Father Ken, a Maryknoll priest, was first sent to Tanzania in 1957. This means he was in the country before independence - when it was called Tanganyika and under British rule. How many people can say they lived through the independence of a nation? Pretty cool.

We got to know Father Ken better as our weeks here in Ossining progressed, always joining him after Mass on Sundays for coffee, tea and donuts. He wanted to join the Navy but he also wanted to be a priest. Father Ken had a great sense of humor and laughed often about the funny combination of military service man and a Catholic priest. 

Ashley and I asked Father Ken to be our witness - to sign our Maryknoll Lay Missioner Covenant alongside us in preparation for our departure to Tanzania - and he accepted. Turns out his birthday is December 13, one day after our Covenant Ceremony on December 12, so we can make it a joint celebration!

ace ventura knows how to celebrate good times

Father Ken has been an inspiration to us because of his happy-go-lucky nature and ability to just keep going. Despite being nearly 60 years older than us, Father Ken is actually flying back to Tanzania the same day we are - January 3, 2014 - the man will be 87 years old! We hope to be at least half as active as Father Ken if and when we live to be his age.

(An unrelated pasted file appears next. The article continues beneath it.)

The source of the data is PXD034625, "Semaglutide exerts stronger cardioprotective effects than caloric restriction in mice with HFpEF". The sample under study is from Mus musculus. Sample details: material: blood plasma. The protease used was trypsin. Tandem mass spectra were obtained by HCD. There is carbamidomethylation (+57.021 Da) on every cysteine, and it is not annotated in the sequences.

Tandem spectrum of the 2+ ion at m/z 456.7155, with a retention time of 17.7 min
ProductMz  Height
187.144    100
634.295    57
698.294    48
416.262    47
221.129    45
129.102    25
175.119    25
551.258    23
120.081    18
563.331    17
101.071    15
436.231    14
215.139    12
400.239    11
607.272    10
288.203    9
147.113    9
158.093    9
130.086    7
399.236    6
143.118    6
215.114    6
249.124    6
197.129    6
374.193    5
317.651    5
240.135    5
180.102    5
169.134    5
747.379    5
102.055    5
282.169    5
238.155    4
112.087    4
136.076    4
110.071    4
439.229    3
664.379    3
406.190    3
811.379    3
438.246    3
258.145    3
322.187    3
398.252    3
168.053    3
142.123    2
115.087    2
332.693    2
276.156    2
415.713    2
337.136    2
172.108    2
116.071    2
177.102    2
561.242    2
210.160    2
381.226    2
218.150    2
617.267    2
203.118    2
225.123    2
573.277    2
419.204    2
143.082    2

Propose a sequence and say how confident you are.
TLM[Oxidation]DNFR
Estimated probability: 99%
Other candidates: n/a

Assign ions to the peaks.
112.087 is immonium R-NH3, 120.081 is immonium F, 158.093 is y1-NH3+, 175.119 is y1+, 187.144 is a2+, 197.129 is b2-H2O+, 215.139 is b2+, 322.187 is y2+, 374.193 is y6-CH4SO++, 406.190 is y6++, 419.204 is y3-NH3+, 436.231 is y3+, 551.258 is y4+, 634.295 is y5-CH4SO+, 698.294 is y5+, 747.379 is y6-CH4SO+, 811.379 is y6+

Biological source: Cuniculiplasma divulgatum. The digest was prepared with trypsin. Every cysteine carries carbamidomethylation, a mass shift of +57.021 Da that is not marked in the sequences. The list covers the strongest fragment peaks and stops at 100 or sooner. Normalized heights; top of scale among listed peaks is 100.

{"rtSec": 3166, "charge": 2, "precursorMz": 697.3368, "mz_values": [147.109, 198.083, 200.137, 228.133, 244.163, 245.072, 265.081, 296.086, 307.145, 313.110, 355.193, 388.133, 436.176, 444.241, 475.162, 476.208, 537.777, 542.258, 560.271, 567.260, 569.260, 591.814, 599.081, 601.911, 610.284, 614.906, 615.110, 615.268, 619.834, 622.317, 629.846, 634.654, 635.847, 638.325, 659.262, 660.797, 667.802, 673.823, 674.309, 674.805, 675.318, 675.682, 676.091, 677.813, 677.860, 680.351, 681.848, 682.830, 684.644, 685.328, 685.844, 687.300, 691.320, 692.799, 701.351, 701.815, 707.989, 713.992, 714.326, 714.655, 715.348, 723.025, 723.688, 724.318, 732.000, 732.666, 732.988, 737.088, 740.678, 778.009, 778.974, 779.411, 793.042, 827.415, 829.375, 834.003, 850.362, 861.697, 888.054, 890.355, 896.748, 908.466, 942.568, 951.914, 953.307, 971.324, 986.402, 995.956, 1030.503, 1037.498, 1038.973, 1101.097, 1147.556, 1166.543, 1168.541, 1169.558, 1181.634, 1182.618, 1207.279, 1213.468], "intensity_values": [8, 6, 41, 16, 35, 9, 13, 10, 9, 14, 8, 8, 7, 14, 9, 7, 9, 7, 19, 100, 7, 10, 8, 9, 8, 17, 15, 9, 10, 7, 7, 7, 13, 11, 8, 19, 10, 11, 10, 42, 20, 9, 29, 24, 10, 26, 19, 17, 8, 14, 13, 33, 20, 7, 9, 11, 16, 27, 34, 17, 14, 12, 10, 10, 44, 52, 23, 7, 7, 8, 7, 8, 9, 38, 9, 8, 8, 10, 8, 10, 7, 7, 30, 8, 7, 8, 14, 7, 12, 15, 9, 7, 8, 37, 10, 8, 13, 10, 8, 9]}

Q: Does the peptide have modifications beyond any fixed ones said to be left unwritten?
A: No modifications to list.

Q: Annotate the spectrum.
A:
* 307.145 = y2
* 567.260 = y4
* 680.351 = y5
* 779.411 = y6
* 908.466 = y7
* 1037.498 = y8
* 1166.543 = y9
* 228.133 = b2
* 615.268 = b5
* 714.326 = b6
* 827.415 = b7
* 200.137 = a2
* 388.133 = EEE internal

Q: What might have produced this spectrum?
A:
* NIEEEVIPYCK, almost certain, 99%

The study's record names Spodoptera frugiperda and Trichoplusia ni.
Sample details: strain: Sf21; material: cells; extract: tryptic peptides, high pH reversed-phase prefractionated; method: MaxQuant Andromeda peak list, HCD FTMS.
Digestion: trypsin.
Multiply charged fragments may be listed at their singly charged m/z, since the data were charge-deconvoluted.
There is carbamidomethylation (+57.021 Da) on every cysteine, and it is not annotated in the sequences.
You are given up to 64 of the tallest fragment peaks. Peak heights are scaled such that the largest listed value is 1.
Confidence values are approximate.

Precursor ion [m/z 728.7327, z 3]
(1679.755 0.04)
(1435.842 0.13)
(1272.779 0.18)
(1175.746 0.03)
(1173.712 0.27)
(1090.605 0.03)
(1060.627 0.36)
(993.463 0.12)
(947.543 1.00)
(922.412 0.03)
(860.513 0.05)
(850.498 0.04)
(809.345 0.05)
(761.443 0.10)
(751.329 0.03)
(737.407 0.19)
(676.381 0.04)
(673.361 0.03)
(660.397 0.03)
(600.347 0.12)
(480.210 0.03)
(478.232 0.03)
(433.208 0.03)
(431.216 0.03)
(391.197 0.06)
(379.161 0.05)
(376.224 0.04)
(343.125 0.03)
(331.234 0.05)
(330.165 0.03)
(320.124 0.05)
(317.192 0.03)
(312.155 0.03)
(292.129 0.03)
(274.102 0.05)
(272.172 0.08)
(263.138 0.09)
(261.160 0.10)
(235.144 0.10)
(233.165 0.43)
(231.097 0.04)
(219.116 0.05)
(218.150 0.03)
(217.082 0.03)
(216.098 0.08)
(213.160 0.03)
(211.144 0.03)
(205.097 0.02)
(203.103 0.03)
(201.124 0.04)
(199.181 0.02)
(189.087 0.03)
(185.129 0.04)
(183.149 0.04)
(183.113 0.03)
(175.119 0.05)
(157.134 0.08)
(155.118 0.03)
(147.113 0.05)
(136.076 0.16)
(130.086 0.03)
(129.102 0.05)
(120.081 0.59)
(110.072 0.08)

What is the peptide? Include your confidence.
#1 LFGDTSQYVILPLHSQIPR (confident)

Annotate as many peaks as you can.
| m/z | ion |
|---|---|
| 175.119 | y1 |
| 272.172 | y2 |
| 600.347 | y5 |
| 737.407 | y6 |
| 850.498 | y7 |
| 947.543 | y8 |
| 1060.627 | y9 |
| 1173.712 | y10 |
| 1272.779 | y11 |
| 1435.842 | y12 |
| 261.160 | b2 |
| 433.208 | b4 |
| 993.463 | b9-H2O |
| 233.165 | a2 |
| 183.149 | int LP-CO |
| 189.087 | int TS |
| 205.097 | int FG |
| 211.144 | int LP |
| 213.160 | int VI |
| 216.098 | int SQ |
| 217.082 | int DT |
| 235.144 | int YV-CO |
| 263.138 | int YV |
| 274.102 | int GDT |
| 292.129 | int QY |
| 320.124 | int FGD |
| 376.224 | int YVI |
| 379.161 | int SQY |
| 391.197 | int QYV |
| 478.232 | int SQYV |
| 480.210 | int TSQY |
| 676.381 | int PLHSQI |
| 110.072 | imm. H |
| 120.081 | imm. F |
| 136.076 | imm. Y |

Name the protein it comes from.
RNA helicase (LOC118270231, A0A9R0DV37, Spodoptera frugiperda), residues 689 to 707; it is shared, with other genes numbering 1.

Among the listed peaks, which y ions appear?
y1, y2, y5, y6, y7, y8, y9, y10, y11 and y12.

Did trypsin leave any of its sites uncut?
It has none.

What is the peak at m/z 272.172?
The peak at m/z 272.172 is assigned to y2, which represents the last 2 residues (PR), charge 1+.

Our time with Father Ken has been very special. He is incredibly kind, sweet and affectionate, and continuously encouraging about our move to Tanzania. Father Ken has nothing but amazing things to say about Tanzanian people and culture, and we look forward to experiencing it ourselves. 

Father Ernie